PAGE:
Contribution to Book
Encyclopedia of World Climatology
Season is term for a period of time during the calendar year characterized by or associated with a set of coherent climatic activities or weather phenomena. Traditionally, there are four seasons of three months each winter, spring, summer, and autumn (fall), which are reversed in each hemisphere. The seasons are terrestrial responses to solar heating inequities that are governed by the dynamic relationship that exists between the Earth and the sun at various times during the year. The single most important heat source on the surface of the Earth is the sun. Endogenic heat flow from the earth’s interior is three orders of magnitude less than solar energy. The amount of solar heat intercepted by the Earth can be expressed as a fixed value referred to as the solar constant, which is approximately 1.95 cal/ cm2/min. Seasonality is a response to the different attitudes in the reception of the solar constant at locations on the Earth’s spherical surface. Variations in the reception of the solar constant lead to terrestrial heating imbalances that are largely a latitudinal phenomenon. The amount of terrestrial heating accomplished by the sun depends on (1) the intensity of the sun’s rays; and (2) the duration of time to which the land is exposed to the sun’s rays. These two variables are regulated partly by the fact that the Earth is a sphere but mainly by the fact that the Earth is in orbit around the sun. Of greatest import are the orbital characteristics of the Earth, i.e., revolution, inclination, and parallelism.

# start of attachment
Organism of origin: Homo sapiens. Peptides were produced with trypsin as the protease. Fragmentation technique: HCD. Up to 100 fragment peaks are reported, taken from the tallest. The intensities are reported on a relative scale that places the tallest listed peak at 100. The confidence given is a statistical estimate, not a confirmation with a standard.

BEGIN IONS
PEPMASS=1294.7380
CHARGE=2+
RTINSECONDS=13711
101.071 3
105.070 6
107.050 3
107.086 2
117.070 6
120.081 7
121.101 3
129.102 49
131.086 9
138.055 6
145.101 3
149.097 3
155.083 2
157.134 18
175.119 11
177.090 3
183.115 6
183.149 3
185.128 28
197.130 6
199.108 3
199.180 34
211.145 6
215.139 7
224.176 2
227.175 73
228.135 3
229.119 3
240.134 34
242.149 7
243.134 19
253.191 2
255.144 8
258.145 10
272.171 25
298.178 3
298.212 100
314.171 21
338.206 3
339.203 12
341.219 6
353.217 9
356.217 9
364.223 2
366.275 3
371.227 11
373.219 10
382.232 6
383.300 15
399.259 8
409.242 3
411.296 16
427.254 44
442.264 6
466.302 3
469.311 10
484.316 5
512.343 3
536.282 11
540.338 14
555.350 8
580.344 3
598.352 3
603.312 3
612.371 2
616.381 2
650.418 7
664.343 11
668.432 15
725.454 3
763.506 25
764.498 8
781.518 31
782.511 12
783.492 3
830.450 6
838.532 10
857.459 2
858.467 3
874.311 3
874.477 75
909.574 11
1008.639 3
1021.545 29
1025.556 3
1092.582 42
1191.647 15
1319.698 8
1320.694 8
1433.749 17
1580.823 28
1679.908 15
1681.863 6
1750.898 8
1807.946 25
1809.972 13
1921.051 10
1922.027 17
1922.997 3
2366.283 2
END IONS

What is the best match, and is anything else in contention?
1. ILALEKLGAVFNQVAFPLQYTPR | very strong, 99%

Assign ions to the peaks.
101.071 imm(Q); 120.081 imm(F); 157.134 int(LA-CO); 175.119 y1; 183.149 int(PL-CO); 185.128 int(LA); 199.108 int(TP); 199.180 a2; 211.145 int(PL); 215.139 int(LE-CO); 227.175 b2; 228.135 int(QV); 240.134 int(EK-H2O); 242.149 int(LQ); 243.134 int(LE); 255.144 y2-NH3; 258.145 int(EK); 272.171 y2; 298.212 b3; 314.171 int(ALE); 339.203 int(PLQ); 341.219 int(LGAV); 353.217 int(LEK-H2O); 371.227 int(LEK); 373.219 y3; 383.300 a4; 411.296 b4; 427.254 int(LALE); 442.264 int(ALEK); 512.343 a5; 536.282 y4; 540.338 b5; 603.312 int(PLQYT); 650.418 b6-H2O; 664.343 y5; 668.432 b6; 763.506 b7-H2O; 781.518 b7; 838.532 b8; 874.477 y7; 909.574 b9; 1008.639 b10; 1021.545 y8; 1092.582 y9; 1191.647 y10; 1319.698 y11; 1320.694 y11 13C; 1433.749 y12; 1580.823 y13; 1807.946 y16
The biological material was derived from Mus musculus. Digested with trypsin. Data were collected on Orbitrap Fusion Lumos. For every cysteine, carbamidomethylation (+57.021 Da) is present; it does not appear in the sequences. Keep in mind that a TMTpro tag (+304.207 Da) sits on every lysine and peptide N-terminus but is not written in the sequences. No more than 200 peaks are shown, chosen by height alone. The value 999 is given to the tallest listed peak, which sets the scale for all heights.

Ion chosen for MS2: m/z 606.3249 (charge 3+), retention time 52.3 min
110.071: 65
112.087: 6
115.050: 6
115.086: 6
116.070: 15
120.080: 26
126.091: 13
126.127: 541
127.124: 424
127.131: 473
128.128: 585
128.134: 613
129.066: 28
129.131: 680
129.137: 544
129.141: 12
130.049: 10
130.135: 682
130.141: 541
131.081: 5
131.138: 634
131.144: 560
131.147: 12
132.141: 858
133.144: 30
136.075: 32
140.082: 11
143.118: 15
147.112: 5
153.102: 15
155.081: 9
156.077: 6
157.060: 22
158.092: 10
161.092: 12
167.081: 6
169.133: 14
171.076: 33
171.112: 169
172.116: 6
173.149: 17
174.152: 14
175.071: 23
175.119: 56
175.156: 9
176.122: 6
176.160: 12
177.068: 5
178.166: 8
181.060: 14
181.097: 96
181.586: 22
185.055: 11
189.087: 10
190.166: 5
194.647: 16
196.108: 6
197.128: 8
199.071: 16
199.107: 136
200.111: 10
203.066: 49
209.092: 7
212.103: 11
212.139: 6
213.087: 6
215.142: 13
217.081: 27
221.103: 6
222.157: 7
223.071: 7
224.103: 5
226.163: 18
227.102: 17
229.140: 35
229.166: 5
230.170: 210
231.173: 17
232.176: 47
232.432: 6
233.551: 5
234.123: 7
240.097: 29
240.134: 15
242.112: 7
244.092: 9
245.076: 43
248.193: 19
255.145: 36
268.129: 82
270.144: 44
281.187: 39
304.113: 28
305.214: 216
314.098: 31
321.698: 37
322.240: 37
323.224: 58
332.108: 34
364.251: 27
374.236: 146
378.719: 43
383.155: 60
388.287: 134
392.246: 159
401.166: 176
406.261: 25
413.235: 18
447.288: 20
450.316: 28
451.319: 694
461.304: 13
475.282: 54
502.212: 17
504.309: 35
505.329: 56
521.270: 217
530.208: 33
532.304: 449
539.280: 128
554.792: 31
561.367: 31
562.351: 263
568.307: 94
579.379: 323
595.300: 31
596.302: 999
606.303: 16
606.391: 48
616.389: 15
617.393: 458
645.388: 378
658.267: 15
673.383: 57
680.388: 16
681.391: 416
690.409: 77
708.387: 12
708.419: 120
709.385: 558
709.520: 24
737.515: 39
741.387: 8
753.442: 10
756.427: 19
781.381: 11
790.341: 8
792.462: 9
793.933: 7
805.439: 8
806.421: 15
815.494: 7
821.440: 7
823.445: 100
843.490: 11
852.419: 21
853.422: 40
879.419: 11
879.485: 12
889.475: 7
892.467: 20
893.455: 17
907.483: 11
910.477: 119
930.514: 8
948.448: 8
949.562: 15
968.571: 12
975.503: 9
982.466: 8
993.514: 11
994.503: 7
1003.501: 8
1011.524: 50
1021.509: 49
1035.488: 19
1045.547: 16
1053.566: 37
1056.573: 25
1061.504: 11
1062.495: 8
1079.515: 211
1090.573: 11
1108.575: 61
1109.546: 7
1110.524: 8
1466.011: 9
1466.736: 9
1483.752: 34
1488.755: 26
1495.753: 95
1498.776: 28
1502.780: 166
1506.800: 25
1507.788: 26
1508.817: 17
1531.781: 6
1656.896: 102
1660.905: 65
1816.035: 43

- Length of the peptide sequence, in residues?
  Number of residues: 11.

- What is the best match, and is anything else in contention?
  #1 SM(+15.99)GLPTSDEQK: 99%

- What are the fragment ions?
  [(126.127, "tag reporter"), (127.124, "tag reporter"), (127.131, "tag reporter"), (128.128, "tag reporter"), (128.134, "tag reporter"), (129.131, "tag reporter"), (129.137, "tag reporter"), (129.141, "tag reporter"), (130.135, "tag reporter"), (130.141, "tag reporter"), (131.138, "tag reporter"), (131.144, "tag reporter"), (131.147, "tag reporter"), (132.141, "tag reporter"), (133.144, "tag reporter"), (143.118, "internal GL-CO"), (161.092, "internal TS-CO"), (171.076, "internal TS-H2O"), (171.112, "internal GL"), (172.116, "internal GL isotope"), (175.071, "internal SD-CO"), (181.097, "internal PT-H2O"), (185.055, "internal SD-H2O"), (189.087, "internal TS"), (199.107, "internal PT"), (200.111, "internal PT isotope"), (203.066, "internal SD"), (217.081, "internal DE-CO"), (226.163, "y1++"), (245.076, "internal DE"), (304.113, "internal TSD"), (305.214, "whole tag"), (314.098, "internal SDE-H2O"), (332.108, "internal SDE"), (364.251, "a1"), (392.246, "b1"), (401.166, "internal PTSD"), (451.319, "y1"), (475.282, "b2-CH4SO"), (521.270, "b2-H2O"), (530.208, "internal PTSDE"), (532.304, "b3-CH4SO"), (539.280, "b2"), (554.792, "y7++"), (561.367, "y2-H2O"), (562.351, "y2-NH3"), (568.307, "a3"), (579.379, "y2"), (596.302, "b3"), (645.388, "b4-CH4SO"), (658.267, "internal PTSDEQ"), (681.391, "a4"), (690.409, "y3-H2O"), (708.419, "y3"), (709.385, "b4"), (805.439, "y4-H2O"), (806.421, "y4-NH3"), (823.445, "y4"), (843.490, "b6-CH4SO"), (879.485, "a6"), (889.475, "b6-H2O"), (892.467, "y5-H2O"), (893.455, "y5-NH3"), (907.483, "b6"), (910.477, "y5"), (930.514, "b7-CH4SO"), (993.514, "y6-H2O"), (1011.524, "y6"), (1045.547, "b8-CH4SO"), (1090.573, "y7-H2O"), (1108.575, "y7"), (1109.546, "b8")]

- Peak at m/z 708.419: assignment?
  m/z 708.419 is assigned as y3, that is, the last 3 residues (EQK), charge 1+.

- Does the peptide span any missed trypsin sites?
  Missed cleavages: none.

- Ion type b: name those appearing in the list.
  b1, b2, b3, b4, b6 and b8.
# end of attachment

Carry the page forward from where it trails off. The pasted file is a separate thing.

Alsop, Ted J., "Seasons" (2005). Environment and Society Faculty Publications. Paper 997.